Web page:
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NASA wants to study Venus and moons of Jupiter and Neptune in future missions

by Ace Damon
NASA wants to study Venus and moons of Jupiter and Neptune in future missions

The four finalists in the Discovery Program will dispute the agency's funding to unravel the mysteries of the Solar System.

By Bruno Carbinatto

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18 Feb 2020, 20h24 – Published on 18 Feb 2020, 20h17

(Europa Clipper Disclosure / NASA)

On February 13, NASA announced the four final projects for its Discovery Program, which finances low-cost missions with the aim of unraveling the mysteries of the Solar System. In this edition, the selected ones want to investigate our neighbor Venus, besides the moons Io, from Jupiter, and Triton, from Neptune.

Since 1992, the Discovery Program has been developing projects that seek to study themes that are not on the calendar of the agency's main studies. Candidates must be “fast” and “cheap” missions (at least by NASA's astronomical standards) and undergo a rigorous selection process. In total, 12 projects have already been put in place – among them, the InSight spacecraft, which landed on the surface of Mars in 2018 and has been studying the Red Planet ever since.

The finalists for the new edition were selected from dozens of projects submitted in 2019. Now, each team will receive US $ 3 million to develop their ideals until next year, when up to two winners will be chosen to leave the role.

Good neighborhood

Two of the four chosen missions have the same target: Venus. The planet is close to Earth and is relatively close, but we still know very little about it. NASA only sent missions to study Venus twice in history – and the most recent was almost 30 years ago, with the Magellan spacecraft.

The first of the new missions targeting Venus is DAVINCI +, which wants to analyze the chemical composition of the planet's dense atmosphere. The objective is to understand how it was formed and developed, in addition to trying to find out if the planet already had an ocean in the past or, if there is volcanism activity today.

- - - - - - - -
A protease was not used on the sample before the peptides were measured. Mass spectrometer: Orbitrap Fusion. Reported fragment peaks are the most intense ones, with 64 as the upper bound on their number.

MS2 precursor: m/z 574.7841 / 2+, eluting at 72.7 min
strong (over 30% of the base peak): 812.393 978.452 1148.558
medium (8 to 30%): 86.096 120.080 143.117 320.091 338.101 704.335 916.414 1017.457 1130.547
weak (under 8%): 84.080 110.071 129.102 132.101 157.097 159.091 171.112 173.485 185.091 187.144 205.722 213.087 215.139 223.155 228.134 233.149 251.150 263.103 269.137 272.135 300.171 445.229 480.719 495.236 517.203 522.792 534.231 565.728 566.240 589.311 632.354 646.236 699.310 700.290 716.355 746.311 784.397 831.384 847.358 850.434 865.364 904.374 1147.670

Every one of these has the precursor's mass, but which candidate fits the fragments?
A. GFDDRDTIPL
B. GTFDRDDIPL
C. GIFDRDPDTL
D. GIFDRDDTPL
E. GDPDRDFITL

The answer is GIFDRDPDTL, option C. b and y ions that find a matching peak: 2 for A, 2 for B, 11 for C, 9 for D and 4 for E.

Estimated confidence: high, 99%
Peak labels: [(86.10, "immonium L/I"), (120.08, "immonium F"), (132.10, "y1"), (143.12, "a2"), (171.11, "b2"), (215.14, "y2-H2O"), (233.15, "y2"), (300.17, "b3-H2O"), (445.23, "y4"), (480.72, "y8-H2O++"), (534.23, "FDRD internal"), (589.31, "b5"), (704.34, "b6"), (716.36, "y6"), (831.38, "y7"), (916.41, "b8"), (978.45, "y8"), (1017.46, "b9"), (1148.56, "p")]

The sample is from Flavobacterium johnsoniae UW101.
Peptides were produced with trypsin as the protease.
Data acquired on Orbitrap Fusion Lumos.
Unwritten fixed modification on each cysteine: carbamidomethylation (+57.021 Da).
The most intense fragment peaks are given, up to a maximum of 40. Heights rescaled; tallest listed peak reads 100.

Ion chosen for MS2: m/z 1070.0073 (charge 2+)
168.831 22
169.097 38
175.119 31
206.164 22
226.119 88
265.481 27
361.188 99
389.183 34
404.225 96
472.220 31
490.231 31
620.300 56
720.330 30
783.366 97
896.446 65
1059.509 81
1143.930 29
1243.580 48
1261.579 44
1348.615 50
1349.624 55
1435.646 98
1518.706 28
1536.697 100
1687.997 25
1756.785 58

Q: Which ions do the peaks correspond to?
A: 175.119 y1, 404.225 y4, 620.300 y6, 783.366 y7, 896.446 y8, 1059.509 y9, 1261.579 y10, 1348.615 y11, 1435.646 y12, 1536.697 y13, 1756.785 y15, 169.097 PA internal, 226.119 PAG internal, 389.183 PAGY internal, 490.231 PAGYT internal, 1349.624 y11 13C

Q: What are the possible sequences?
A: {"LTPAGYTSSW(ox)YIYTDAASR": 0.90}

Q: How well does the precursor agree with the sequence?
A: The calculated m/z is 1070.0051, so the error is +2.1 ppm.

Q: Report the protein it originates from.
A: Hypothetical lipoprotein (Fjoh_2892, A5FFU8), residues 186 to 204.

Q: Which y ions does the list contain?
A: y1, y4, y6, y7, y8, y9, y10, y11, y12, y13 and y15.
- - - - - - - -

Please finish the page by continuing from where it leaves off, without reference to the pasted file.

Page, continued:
The other is VERITAS, which wants to map the surface of the rocky planet to understand why it developed so differently from Earth. Venus is sometimes considered a brother of our planet, as both are similar in size, but other characteristics differ considerably.

Venus-focused missions focus on understanding the planet's past and development process in some way – and that's not for nothing. Previous studies indicate that the planet already had stable temperatures and liquid water on its surface, but something along the way changed the planet's course. Today, it has an atmosphere 90 times thicker than Earth, formed basically by carbon dioxide (CO2) and clouds of sulfuric acid, with temperatures reaching 460º C. Not friendly.

The other two missions do not want to study any nearby planet, but rather their moons. The “Io Volcano Observer” project aims to understand the volcanism of Io, a large Jupiter satellite known to be the object with the highest volcanic activity in the entire Solar System. The satellite has already been sighted by other NASA missions, and the number and strength of the eruptions observed have surprised. However, no close analysis has been done to understand the reasons behind this phenomenon.

Finally, the last project aims to unravel the mysteries of Triton, Neptune's largest moon. The satellite had already been spotted quickly by the Voyager 2 mission when it passed through the planet, but its details are still unclear. Basically, it is known that the star is frozen, and emits nitrogen and methane from its surface. These substances, when cooled, fall back to the moon in the form of pink dust. In addition, astronomers know that the satellite is relatively new in our stellar neighborhood, and that it can hide an ocean of liquid water inside it.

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